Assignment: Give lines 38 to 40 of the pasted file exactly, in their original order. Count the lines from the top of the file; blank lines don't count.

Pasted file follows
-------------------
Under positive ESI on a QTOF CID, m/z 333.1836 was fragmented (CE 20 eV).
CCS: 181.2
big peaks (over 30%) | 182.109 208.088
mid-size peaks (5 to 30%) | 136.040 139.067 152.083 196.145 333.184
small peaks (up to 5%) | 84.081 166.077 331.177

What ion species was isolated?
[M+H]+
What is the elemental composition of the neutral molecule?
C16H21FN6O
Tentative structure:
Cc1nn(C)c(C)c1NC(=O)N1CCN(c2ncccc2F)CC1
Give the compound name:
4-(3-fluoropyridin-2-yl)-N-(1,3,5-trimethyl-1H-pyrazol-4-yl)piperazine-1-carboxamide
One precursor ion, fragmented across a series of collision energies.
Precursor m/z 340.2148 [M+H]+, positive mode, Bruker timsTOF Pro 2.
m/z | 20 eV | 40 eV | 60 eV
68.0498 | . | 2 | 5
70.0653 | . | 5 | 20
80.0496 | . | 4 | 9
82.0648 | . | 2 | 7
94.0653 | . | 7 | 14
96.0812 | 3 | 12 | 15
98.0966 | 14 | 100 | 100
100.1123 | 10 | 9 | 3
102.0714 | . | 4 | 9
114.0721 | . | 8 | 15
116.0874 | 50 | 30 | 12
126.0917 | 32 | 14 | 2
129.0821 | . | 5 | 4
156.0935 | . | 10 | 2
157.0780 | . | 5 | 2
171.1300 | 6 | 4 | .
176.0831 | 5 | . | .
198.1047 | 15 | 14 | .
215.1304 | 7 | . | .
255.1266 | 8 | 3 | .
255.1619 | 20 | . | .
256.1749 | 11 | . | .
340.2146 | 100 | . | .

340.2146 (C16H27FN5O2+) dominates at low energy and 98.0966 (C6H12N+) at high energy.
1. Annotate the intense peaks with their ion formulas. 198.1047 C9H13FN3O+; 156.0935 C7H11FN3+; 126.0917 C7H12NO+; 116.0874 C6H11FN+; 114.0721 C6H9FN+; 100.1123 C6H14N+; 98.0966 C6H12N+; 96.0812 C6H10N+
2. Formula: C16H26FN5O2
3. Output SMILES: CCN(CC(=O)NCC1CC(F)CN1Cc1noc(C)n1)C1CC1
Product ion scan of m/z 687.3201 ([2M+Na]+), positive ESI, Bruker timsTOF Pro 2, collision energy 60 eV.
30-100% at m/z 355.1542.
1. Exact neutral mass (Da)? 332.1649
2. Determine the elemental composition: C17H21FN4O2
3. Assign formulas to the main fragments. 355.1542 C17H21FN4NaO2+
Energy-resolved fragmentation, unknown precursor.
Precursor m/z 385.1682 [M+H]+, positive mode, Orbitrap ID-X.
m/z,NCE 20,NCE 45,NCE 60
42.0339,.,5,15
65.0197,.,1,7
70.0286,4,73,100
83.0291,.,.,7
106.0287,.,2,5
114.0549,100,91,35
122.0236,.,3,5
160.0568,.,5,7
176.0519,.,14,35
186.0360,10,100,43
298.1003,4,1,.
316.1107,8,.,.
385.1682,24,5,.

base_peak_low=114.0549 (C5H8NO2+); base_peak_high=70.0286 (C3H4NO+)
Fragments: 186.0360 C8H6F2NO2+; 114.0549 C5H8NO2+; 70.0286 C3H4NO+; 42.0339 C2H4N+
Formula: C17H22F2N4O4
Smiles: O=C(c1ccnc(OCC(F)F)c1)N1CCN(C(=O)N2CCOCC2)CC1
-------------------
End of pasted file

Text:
256.1749 | 11 | . | .
340.2146 | 100 | . | .

340.2146 (C16H27FN5O2+) dominates at low energy and 98.0966 (C6H12N+) at high energy.